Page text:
Background: Evidence on the effect of cardiorespiratory fitness (CRF) on age-related longitudinal changes of lipids and lipoproteins is scarce.
Objectives: This study sought to assess the longitudinal aging trajectory of lipids and lipoproteins for the life course in adults and to determine whether CRF modifies the age-associated trajectory of lipids and lipoproteins.
Methods: Data came from 11,418 men, 20 to 90 years of age, without known high cholesterol, high triglycerides, cardiovascular disease, and cancer at baseline and during follow-up from the Aerobics Center Longitudinal Study. There were 43,821 observations spanning 2 to 25 health examinations (mean 3.5 examinations) between 1970 and 2006. CRF was quantified by a maximal treadmill exercise test. Marginal models using generalized estimating equations were applied.
Results: Total cholesterol (TC), low-density lipoprotein cholesterol (LDL-C), triglycerides, and non-high-density lipoprotein cholesterol (non-HDL-C) presented similar inverted U-shaped quadratic trajectories with aging: gradual increases were noted until age mid-40s to early 50s, with subsequent declines (all p < 0.0001). Compared with men with higher CRF, those with lower CRF developed abnormal values earlier in life: TC (≥200 mg/dl), LDL-C (≥130 mg/dl), non-HDL-C (≥160 mg/dl), and triglycerides/HDL-C ratio (≥3.0). Notably, abnormal values for TC and LDL-C in men with low CRF were observed around 15 years earlier than in those with high CRF. After adjusting for time-varying covariates, a significant interaction was found between age and CRF in each trajectory, indicating that CRF was more strongly associated with the aging trajectories of lipids and lipoproteins in young to middle-age men than in older men.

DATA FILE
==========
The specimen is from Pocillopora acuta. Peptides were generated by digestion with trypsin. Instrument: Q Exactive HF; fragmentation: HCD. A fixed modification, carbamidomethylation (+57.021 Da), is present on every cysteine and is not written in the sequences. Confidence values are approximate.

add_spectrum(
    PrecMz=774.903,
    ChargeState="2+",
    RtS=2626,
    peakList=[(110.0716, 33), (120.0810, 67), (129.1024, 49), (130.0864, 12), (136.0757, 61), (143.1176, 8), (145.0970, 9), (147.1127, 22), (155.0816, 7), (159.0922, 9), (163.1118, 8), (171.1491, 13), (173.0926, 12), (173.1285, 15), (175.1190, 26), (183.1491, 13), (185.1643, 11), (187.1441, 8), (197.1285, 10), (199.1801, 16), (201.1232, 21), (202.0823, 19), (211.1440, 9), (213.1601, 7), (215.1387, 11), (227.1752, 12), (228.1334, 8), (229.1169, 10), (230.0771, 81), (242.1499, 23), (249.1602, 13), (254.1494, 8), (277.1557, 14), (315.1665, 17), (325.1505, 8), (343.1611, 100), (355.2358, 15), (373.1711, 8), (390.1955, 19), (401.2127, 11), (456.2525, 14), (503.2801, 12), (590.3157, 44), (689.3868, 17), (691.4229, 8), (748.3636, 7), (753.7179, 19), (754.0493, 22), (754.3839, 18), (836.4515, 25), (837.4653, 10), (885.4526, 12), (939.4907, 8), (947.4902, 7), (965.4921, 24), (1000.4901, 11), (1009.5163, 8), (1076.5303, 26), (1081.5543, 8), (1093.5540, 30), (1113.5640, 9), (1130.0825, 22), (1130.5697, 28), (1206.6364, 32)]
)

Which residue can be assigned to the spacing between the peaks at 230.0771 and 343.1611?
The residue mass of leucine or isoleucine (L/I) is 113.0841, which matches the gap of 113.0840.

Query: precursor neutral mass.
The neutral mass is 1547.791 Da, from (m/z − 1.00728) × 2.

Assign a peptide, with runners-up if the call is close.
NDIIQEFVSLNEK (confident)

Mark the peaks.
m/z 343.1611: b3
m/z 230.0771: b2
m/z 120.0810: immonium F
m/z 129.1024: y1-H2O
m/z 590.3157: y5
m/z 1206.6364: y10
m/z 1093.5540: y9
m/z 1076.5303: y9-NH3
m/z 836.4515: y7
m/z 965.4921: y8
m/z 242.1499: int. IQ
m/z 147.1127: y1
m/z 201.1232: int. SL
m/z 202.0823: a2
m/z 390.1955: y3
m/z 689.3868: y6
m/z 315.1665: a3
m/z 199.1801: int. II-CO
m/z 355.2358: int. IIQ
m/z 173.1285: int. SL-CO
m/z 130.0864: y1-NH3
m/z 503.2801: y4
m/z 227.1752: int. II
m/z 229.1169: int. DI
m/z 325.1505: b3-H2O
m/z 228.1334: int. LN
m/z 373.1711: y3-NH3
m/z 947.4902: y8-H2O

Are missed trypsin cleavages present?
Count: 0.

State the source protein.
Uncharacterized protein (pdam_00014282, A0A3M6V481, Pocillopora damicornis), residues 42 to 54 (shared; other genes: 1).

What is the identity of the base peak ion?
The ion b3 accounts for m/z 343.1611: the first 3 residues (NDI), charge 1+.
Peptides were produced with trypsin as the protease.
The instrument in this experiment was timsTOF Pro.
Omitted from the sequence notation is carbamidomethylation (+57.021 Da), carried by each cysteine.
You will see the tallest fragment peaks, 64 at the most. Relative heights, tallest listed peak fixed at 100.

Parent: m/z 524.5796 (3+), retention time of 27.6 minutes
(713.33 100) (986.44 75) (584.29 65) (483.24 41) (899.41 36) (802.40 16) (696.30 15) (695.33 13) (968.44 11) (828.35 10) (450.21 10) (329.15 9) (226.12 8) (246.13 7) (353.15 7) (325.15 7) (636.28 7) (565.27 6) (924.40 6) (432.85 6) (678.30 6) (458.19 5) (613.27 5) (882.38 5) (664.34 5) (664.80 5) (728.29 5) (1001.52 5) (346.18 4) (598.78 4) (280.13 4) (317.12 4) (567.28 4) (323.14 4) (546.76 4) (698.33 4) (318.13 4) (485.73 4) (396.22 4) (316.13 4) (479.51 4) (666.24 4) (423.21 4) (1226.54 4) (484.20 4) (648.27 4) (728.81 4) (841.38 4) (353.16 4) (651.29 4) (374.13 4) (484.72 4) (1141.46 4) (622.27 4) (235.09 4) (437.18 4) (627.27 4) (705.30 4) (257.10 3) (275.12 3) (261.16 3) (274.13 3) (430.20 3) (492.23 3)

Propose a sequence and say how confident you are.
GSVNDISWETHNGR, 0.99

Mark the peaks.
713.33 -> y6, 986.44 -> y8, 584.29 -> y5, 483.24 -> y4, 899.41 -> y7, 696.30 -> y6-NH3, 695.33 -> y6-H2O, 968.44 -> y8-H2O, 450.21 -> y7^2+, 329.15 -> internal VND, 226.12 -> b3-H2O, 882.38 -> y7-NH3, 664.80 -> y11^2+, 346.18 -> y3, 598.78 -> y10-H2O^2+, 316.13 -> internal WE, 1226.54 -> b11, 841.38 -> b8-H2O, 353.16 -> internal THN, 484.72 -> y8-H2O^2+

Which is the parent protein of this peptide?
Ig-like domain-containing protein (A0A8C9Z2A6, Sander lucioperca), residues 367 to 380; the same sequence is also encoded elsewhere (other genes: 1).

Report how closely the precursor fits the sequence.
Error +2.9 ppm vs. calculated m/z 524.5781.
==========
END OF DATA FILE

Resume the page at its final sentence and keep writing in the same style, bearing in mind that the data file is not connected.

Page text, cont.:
Conclusions: Our investigation reveals a differential trajectory of lipids and lipoproteins with aging according to CRF in healthy men and suggests that promoting increased CRF levels may help delay the development of dyslipidemia.
Keywords: aging; lipid profile trajectories; longitudinal study.
Copyright © 2015 American College of Cardiology Foundation. Published by Elsevier Inc. All rights reserved.